Failure To Furnish – A Diligent Defence?

The incredibly fashionable use of S.172 Road Traffic Act 1988, which creates a duty to give information as to the identity of a driver in certain circumstances, is consistently being misapplied and misdirected through the blurring of several separate and distinct defences. For the majority of time, a request for the information is usually sent out with a Notice of Intended Prosecution for an offence of speeding. The offence is often defended, particularly when the defendant is at risk of ‘totting up’. Prior to 2007 the offence only carried 3 points (now 6 points) and conceivably gave little or no incentive for a response since the outcome was perhaps in some case likely to be less than that for the substantive offence. The position is different for companies as there can be no endorsement. This perhaps illustrates the importance of running the correct defence clearly and coherently for the client and making sure that the court does not apply the wrong section as a result of some confusion as to which defence is actually being ran.

Defences – Whiteside v DPP [2011] EWHC 3471 (Admin)

There are two separate and distinct statutory defences contained within this section, namely, subsection (4) and subsection (7) (b). The distortion between the two defences results from a misapplication of the term ‘reasonable diligence’. Both defences incorporate the element of diligence but the timing of its application is what is crucial. The confusion stems from the inference that in order to satisfy the prerequisites of this defence, the defendant will be expected to show that he acted with due diligence in order to ensure that he receives his post or is made aware of the same in accordance with Whiteside v DPP [2011] EWHC 3471 (Admin).

This is not the same diligence that the defendant is expected to exercise under subsection (4) and it is clear from Whiteside that this duty applies prior to the service of the notice. Whiteside suggests that this defence is limited in application but can apply where the defendant shows that he did not see the notice or it was not reasonably practicable for him to see the notice. It follows that he cannot respond to a notice he is unaware of even when the notice has been properly served. This appears to somewhat contradict the decision in Atkinson v DPP [2011] EWHC 3363 (Admin).

It is clear since Atkinson that the duty to exercise reasonable diligence under subsection (4) is not invoked until such time as the notice is served. This seems entirely logical. However, this can be directly contrasted with Whiteside insofar as the duty to exercise diligence is imposed before knowledge of the requirement to supply the information is ever received, if received at all. It is worth noting that there may be other offences committed by not exercising that duty prior to the notice that are sometimes less obvious but they are not pertinent to the current topic. Reasonable diligence is not defined in law and will ultimately be a matter for the court taking into account the credibility of the defendant. It is essentially a matter of fact and degree as to whether any defence under this section will succeed and each case will be meritorious or not depending upon the individual circumstances.

However, consider the position of a husband and wife, who are the only persons insured to drive their vehicle, who both nominate each other as the driver. Arguably, neither can be guilty of failing to provide information under s.172 but neither can be guilty of the substantive offence due to the identity of the driver not being certain and S.80 of the Police and Criminal Evidence Act 1984 might prevent any prosecutions of a different nature. Moreover, what possible supporting evidence could they gather other than their memory of who was driving at the time? How diligent will they need to be ex post facto? Notwithstanding that, the more supporting evidence available as to the enquiries made the more likely the defence will succeed. This is also true for the well overused ‘postal defence’ of which more often than not the supporting evidence consists solely of the defendant’s credibility when providing an explanation for what he has done about his missing post.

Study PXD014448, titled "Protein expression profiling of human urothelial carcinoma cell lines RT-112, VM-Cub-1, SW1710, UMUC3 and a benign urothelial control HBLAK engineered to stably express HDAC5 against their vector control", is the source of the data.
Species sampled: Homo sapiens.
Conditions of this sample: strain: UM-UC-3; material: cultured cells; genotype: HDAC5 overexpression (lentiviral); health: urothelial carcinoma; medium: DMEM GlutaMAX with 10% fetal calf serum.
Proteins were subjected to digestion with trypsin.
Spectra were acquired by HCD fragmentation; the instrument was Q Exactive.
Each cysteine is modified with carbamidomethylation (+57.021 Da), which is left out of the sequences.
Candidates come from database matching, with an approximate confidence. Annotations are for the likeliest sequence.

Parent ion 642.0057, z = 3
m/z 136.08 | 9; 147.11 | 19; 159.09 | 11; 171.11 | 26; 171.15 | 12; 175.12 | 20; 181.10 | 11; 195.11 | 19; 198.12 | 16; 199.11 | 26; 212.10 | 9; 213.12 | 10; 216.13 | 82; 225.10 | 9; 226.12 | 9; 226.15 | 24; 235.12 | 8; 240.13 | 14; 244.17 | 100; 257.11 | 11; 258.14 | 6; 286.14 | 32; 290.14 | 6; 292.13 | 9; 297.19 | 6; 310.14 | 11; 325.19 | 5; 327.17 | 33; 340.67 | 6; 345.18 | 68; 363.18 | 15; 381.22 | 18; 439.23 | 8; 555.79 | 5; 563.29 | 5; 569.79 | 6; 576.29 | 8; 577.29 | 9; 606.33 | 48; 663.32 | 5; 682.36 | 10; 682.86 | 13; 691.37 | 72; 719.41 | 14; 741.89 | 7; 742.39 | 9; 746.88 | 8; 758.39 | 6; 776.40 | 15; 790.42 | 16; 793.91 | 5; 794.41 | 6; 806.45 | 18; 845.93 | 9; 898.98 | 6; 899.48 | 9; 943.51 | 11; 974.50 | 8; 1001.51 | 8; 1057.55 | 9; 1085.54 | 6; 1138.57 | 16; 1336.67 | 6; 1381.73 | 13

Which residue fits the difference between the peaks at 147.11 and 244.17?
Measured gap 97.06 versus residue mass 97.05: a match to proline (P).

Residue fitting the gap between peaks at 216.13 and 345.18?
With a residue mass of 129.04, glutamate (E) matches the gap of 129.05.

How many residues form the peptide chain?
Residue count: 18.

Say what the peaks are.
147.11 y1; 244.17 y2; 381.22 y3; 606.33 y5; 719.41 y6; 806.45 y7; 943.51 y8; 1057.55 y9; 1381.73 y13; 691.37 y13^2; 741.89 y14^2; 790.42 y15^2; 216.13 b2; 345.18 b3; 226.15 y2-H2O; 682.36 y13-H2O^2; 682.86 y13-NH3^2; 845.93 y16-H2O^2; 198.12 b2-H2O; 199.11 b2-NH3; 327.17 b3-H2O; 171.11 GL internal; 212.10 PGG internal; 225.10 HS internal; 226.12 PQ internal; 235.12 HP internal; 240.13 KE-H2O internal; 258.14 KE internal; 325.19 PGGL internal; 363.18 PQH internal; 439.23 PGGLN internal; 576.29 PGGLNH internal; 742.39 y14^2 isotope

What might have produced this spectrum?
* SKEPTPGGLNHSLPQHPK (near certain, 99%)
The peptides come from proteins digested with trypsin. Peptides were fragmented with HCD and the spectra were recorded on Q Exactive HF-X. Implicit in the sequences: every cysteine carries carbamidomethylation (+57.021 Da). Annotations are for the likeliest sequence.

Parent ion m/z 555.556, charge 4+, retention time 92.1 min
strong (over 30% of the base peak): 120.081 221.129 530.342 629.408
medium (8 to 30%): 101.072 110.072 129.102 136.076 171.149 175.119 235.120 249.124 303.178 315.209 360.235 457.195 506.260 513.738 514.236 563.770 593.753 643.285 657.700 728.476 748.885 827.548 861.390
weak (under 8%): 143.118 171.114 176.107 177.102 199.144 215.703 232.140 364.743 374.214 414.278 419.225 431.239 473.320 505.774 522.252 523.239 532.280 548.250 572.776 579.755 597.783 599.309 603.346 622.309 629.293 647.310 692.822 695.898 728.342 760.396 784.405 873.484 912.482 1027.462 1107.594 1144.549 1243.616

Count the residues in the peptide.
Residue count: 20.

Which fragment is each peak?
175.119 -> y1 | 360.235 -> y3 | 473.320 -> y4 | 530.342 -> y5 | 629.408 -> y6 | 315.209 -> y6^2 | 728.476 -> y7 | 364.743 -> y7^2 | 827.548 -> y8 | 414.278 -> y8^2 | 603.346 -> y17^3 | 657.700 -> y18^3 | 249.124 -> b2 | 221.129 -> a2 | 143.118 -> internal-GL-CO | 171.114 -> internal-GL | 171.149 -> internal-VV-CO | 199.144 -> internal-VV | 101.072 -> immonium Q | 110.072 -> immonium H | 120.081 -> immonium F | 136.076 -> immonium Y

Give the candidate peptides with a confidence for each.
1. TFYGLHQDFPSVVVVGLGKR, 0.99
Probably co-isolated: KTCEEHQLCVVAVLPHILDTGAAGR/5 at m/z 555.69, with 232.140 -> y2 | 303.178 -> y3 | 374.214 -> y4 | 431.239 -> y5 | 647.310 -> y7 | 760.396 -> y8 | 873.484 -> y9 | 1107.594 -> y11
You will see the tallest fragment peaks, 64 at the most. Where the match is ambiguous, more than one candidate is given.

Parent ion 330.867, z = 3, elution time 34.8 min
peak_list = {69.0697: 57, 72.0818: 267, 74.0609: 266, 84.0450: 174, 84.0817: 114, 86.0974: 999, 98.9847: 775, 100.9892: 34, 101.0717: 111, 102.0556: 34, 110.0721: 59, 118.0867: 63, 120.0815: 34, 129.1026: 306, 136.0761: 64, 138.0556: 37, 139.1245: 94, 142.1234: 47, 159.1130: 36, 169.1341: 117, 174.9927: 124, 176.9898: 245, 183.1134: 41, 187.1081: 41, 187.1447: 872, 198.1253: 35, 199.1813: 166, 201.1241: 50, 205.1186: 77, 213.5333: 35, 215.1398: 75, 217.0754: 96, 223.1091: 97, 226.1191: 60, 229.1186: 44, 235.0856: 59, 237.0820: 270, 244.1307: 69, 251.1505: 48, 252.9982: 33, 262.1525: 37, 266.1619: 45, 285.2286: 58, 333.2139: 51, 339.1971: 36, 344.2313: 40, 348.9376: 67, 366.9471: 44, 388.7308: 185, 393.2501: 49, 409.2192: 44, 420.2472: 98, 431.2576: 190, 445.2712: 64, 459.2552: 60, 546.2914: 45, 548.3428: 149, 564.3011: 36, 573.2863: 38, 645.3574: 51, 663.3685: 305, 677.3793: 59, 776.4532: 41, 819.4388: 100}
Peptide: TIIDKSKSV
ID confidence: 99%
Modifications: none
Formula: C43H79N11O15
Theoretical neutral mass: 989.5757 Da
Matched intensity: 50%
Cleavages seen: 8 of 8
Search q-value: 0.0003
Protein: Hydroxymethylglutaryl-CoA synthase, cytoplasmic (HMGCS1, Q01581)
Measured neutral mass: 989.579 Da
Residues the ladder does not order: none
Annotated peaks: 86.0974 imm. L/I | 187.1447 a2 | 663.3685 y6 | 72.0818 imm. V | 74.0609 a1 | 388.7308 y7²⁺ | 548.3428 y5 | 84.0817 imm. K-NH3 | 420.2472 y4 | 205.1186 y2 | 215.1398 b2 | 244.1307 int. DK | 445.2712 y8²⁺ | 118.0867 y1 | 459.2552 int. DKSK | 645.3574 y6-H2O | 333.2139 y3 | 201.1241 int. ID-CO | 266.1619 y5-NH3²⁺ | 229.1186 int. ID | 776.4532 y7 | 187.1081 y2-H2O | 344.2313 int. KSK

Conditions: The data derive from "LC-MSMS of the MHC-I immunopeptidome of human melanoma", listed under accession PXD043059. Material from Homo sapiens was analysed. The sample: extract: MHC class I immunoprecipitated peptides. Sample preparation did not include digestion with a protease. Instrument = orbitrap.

The ‘postal defence’ is completely distinct from the statutory defences contained within S.172 and is often confused with the defence under subsection (7) (b). This only serves to confuse a complicated defence further. By virtue of Section 7 of the Interpretation Act 1989 service is deemed to be effected essentially by posting it 1st class to the last known address, unless the contrary is proved. In effect, this creates a rebuttable presumption that the Notice of Intended Prosecution and S.172 request had been served and, if successfully rebutted, places the prosecution in a position where they have not proven service of the notice and therefore cannot prove the S.172 offence. In addition, it is likely that they will also be out of time to pursue the substantive offence. It is possible to run both the ‘postal defence’ and a defence under subsection (7)(b) in exceptional circumstances in the alternative but more often than not it will lead the court into confusing the two defences as one and misdirecting itself to a conviction. It is often best to run one defence or the other depending on the particular circumstances. The difficulty with the ‘postal defence’ is that the usage is fast becoming frequent and the courts are increasingly reluctant to accept that post has gone missing without supporting evidence. That said, it still remains a valid defence. The key point to S.172 is not to confuse the separate and distinct defences available and to remain diligent at all times.

Keith Hartley-Jones
Central Chambers
23rd July 2012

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